So, I guess I can say that I am grateful you shared this post. I am sure it was difficult, but you trusted your readers enough to see a glimpse of your life that you may have preferred to keep hidden. And I can say that there are a lot of people, including those you’ve never truly met, that see you as a wonderful person. I am glad you’ve consciously decided to keep going. I’ve never met you. Will probably never see you. And yet I care about you as much as I care about all the other people who have inspired me, influenced me, or entertained me in my life. Thank you for being awesome. The world needs people like you.

    Liked by 2 people

  8. Josh, I don’t have anything to offer but my encouragement and best wishes, but I will tell you this. I have been a nurse more than thirty years. Nobody knows what is going to happen. Lots of times the ornery cuss wins. I was taking care of one old geezer who was supposed to be dying when his two boys were standing at his bedside fighting over who would get the truck. He got pissed, got well and went home and kept the damned truck. Maybe you’ll just keep the damned truck! Who knows?

    Liked by 1 person

  9. I’m sorry things have been so rough on you lately. It’s a shame that it takes them so long to get help for people trying to get it. If I hadn’t had the luxury of being able to call around and set up an appointment without a referral, it would have been well over two months before being able to get started on working through this mess. So ridiculous. ((hugs))

    Liked by 1 person

  10. Okay, so I’ve been MIA most of the week and just got around to reading this. First of all, the fact that you put all this out there is going to help and inspire a ton of people who need it. Secondly, don’t keep that crap bottled up. You have to let it out… for your health and well-being. You are stronger than you give yourself credit for, and this post is proof of that. 🙂

    Liked by 1 person

  11. Coming to terms with new limits is part of the process. I wish I could say that there is a way around the grief. I do understand the numbing that is so essential to surviving in the moment–
    but now you are someone who has survived, and that means building a future that is different
    from the future you had in mind. I don’t know if this is helpful…I guess I want you to know that I feel you.

    Liked by 1 person

      1. Yes. I just had to tell someone that I had once again overestimated my health and made a commitment that I’m not well enough to keep. . It’s frustrating because I want what I wanted — I have to be happy with what I have.

        Liked by 1 person

  12. Reading this brought back so many memories. Some bad, but a lot of wonderful ones that I would never have had if not for the ‘C’ word.

    There was fear and hope and dashed hope and hope and fear and fear and sleepless nights and mountains of fear.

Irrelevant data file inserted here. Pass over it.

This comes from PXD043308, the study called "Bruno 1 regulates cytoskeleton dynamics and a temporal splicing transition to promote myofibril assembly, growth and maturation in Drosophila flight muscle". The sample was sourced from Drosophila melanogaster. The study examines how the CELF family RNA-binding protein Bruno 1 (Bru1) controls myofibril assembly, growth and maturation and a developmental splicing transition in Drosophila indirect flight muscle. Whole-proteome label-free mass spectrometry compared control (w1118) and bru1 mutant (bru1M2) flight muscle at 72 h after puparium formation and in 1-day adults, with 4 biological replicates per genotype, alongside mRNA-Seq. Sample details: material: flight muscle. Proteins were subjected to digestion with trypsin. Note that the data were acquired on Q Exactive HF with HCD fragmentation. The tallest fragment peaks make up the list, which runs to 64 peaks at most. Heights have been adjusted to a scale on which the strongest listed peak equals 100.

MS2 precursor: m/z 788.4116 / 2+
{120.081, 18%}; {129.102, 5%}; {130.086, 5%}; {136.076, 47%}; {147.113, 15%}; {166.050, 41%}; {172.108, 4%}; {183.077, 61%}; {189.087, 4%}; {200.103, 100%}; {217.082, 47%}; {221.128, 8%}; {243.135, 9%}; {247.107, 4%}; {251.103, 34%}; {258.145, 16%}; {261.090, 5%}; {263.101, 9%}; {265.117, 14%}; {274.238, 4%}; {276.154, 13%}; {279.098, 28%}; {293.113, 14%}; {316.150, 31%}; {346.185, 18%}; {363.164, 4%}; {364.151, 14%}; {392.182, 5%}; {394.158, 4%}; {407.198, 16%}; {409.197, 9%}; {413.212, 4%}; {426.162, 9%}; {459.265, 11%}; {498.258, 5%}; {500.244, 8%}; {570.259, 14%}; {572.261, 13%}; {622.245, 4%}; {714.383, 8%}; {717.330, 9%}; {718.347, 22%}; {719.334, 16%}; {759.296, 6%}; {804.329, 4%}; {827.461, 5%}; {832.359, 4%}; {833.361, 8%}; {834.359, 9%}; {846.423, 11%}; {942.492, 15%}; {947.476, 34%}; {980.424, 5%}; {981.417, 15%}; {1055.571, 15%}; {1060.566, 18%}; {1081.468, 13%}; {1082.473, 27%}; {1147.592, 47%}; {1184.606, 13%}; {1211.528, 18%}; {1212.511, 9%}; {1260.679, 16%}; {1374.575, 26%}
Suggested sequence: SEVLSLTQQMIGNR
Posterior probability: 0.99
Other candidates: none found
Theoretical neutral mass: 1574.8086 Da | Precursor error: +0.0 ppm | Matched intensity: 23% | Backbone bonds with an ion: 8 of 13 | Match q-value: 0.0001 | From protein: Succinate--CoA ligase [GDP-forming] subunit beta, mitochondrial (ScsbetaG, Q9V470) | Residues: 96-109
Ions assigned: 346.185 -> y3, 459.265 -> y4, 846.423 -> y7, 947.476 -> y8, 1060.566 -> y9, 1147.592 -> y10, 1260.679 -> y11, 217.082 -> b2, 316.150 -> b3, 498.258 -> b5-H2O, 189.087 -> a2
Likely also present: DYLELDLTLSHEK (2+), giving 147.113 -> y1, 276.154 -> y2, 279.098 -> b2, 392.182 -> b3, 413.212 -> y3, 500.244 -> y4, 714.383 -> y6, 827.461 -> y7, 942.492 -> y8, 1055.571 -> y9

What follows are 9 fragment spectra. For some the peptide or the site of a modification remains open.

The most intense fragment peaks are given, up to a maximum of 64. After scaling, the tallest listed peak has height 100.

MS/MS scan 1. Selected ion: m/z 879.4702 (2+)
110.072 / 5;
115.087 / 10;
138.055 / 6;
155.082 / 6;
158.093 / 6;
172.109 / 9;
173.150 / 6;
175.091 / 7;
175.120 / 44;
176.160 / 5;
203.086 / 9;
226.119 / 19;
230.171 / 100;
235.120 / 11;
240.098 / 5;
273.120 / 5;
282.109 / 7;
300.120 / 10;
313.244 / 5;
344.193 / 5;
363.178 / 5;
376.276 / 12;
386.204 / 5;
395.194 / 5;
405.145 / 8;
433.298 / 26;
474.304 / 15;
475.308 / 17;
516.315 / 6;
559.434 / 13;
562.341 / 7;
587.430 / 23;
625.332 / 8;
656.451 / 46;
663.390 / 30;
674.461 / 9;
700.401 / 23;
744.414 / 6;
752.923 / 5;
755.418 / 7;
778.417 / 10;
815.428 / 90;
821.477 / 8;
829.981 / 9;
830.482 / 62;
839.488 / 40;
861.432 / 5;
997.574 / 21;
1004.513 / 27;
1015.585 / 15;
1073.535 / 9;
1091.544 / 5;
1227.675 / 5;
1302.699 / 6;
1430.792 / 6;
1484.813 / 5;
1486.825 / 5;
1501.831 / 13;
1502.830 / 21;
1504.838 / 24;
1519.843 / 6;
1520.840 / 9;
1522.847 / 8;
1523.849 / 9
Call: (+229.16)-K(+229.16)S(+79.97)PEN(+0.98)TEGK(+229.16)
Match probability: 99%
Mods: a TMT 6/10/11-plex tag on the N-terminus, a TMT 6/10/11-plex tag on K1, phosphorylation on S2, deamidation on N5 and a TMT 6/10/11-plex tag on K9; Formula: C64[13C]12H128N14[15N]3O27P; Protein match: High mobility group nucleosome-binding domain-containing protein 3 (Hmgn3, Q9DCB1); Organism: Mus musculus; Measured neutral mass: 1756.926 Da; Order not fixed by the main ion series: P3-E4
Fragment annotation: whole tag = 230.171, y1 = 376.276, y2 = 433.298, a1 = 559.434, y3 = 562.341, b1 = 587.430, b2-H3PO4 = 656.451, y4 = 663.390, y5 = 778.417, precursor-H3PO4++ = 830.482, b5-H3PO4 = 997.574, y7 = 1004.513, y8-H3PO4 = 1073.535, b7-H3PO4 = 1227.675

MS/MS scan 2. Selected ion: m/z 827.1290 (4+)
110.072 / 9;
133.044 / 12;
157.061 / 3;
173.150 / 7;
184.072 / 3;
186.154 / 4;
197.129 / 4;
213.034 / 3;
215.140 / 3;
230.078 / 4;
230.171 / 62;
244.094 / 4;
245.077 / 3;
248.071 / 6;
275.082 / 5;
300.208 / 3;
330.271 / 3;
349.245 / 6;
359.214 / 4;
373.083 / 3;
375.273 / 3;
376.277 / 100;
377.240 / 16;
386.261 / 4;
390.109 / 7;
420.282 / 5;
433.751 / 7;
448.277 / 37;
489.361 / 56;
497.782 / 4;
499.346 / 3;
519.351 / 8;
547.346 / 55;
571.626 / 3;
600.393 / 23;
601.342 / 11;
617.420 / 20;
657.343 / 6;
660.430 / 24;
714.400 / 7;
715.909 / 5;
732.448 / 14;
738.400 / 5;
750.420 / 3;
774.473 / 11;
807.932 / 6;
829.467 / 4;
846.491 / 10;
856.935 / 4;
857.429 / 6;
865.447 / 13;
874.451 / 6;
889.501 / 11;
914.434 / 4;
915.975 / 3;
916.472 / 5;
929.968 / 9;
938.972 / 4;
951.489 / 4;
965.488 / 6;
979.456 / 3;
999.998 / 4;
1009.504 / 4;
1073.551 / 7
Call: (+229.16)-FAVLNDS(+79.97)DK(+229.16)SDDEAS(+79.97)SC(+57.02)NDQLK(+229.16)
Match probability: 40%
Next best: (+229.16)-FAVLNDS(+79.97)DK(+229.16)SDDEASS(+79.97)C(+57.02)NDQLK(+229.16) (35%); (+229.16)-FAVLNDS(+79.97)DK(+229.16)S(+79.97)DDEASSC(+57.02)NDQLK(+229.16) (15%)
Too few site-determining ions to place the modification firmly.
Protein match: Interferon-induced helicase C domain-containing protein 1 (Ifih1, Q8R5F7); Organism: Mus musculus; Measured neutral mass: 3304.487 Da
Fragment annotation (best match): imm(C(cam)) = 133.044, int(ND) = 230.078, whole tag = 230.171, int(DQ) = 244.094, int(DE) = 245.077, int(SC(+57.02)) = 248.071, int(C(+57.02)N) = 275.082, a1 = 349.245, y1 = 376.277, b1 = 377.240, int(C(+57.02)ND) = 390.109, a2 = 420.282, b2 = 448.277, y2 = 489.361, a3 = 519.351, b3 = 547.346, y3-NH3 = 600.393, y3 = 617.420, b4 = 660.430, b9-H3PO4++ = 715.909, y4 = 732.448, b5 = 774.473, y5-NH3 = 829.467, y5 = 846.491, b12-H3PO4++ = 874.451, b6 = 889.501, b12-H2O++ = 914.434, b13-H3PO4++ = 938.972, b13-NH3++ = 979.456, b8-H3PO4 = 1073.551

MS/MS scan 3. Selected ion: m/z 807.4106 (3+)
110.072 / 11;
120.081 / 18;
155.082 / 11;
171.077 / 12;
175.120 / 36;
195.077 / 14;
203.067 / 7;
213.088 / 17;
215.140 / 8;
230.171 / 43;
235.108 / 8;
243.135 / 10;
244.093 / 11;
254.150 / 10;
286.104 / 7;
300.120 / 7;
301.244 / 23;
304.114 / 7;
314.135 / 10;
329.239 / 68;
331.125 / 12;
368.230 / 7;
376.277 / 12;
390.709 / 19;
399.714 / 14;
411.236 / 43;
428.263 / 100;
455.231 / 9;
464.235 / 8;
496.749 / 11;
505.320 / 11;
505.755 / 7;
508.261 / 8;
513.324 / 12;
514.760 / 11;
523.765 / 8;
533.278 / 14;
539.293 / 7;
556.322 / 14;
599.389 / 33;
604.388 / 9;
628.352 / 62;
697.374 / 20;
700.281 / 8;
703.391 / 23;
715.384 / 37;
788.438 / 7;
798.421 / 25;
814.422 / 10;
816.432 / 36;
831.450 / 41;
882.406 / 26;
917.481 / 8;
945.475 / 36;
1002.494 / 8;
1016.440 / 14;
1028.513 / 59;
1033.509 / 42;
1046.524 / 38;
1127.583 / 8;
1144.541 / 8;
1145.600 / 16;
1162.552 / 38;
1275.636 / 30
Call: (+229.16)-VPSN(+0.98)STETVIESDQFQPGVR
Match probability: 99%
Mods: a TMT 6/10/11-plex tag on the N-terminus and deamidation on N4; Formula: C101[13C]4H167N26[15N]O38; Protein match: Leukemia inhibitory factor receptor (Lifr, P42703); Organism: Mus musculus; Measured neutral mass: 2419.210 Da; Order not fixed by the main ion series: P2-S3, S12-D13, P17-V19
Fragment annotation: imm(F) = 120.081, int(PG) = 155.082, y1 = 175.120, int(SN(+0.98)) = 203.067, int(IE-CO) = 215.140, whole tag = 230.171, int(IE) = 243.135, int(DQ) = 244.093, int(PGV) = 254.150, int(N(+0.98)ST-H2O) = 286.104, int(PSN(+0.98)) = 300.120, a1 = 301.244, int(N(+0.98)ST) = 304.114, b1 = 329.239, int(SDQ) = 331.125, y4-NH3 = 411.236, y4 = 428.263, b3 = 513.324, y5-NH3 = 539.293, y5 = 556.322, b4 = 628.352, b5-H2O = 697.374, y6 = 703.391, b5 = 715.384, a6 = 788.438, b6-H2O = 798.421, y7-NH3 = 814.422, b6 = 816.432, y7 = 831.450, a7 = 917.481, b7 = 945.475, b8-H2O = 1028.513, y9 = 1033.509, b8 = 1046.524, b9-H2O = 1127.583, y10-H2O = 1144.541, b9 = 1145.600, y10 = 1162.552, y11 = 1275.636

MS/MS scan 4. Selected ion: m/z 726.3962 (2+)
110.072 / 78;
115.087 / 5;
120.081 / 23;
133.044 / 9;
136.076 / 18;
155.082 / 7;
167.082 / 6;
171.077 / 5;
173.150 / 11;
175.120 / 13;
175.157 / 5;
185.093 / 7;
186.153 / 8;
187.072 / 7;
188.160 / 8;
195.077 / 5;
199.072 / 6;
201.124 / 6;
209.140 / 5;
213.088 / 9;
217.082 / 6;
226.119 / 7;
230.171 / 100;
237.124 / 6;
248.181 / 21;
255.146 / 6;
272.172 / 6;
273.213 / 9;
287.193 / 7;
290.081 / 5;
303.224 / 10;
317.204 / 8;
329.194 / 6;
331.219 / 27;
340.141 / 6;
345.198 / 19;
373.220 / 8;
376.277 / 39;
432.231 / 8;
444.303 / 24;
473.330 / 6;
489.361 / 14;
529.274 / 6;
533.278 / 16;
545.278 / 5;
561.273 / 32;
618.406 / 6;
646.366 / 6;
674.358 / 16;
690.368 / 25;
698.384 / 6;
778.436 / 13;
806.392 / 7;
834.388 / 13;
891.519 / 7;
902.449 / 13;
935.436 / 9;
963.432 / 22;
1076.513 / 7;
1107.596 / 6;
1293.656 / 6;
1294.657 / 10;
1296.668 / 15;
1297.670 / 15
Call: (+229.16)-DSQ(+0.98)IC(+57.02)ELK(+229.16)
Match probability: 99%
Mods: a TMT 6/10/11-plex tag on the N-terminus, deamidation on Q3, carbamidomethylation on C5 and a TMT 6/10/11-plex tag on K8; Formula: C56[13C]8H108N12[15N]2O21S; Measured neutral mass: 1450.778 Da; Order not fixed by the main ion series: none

There was a husband who supported and protected me through it all, and then the tables were turned and I supported, protected and cared for him.

    There were friends who helped take care of the farm even to the extent of coming in the middle of the night to help with newborn twin foals and who stayed to bottle feed them through days when chemo treatments called.

    There are memories of family, not well themselves, who traveled 1500 miles to help and stayed to hold my hand through surgeries, then returned to help when a year of dealing with it alone had me exhausted beyond the point of emotional stability.

    But, most of all, I remember the depth of love, oceans of it miles deep and a universe wide. I remember the uncontrollable smile that came over my face each time I walked into a room and he was there. I remember the laughter, the closeness, the conversations. I remember the peace and the serenity.

    I remember the breakdowns – one in the barn where I had a horse boarded – and the circle of boarders who surrounded me for a group hug. I remember beating on the steering wheel and screaming as I drove to the grocery store – with tears blinding me and a feeling of complete and utter helplessness.

    And…I remember laughter. Laughter that held everythiing together. Laughter that brought peace. Laughter that changed my perspective. Laughter that finally brought healing.

    It’s not just a saying that ‘Laughter is the best medicine.’ It’s a fact. Find things to laugh about. Little things, big things, TV things, radio things, books, stories, anything that you can find to bring a smile, but outright laughter is even better. It may sound stupid, but even that can bring its own humor.

    Laughter brings you out of yourself, releases tension, eases anxiety and worry, and brngs at least a moment of peace. Moments add up.

    I wish you peace, happiness, harmony and health. Thanks for sharing this part of your life. LOL! And sorry for the long ‘comment’, it just brought back so many memories.

    Liked by 1 person